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Over the past decade, immunotherapy has emerged as a major modality in cancer medicine. However, despite its unprecedented success, immunotherapy currently benefits only a subgroup of patients, may induce responses of limited duration and is associated with potentially treatment-limiting side effects. In addition, responses to immunotherapeutics are sometimes diminished by the emergence of a complex array of resistance mechanisms. The efficacy of immunotherapy depends on dynamic interactions between tumour cells and the immune landscape in the tumour microenvironment. Ultrasound, especially in conjunction with cavitation-promoting agents such as microbubbles, can assist in the uptake and/or local release of immunotherapeutic agents at specific target sites, thereby increasing treatment efficacy and reducing systemic toxicity. There is also increasing evidence that ultrasound and/or cavitation may themselves directly stimulate a beneficial immune response. In this review, we summarize the latest developments in the use of ultrasound and cavitation agents to promote checkpoint inhibitor immunotherapy.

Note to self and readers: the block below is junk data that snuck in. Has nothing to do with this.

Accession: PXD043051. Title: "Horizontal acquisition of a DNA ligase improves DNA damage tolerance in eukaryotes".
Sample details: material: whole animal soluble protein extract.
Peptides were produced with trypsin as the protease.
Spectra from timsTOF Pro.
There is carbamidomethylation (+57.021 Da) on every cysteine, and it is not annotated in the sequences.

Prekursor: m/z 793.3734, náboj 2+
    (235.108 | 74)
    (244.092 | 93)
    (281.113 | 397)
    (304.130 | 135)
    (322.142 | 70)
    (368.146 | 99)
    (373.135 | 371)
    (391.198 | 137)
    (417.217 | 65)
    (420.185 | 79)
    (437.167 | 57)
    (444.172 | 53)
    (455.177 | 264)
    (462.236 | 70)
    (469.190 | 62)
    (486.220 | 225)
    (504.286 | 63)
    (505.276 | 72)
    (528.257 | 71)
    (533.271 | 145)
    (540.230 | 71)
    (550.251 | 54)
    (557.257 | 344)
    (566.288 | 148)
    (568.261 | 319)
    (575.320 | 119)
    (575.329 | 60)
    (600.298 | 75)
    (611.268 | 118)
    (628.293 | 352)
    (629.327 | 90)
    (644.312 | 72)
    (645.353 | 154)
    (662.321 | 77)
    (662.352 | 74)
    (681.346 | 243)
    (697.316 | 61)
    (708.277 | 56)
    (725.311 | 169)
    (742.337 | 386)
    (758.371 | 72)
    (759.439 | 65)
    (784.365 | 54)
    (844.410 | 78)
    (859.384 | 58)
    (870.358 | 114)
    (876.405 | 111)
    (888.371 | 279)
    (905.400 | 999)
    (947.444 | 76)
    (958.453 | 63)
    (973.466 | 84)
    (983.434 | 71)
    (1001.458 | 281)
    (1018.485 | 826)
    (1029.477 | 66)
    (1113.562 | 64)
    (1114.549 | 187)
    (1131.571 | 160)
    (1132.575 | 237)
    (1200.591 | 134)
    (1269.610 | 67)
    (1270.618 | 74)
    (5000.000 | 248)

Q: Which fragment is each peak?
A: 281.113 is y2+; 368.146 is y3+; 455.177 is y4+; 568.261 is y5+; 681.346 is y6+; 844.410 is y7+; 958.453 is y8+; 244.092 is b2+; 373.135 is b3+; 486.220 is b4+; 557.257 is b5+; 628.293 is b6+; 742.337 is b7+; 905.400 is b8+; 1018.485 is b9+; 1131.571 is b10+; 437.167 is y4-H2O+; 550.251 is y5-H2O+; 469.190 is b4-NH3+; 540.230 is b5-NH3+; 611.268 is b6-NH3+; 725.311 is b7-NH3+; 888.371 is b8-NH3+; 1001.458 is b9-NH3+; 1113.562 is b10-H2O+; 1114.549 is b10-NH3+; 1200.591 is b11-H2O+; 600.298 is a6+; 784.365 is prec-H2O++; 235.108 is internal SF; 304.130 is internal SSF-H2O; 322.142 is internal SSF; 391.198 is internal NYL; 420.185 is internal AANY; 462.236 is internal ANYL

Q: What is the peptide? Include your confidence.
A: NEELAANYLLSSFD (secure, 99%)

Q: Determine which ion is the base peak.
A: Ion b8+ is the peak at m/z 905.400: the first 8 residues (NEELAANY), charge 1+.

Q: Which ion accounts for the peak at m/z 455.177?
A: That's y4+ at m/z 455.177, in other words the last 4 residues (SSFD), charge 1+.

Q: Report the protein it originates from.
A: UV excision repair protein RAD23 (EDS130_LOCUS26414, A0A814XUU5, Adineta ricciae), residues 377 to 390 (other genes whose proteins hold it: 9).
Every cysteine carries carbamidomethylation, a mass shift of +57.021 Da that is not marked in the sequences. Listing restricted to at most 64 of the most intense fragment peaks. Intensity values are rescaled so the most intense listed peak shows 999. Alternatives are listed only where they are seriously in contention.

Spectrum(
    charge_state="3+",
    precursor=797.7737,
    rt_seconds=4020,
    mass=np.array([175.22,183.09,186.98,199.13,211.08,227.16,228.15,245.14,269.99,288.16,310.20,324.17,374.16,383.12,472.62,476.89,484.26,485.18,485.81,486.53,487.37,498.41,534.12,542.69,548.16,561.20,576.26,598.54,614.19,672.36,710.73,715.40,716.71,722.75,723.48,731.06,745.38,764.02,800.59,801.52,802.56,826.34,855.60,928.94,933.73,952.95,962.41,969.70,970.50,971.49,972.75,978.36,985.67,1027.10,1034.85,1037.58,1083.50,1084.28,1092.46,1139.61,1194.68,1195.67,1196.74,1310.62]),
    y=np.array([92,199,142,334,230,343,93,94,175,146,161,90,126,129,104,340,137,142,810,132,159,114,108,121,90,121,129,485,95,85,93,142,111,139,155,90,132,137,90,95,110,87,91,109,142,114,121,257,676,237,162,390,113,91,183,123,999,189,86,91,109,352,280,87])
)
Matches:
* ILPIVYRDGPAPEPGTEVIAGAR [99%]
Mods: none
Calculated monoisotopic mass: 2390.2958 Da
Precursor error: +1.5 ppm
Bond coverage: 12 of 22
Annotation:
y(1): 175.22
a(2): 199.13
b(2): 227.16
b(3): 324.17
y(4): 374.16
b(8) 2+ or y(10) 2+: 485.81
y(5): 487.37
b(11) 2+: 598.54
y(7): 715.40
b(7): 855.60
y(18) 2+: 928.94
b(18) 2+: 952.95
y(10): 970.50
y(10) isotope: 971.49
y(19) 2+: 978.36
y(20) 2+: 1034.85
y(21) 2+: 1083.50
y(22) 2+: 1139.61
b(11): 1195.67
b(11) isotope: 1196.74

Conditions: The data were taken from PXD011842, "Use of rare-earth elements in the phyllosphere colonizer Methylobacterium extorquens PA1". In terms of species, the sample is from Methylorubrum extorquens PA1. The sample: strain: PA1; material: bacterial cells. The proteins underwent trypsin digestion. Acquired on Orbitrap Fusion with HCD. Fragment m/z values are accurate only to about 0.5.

Original publication




Journal article


Ultrasound med biol

Publication Date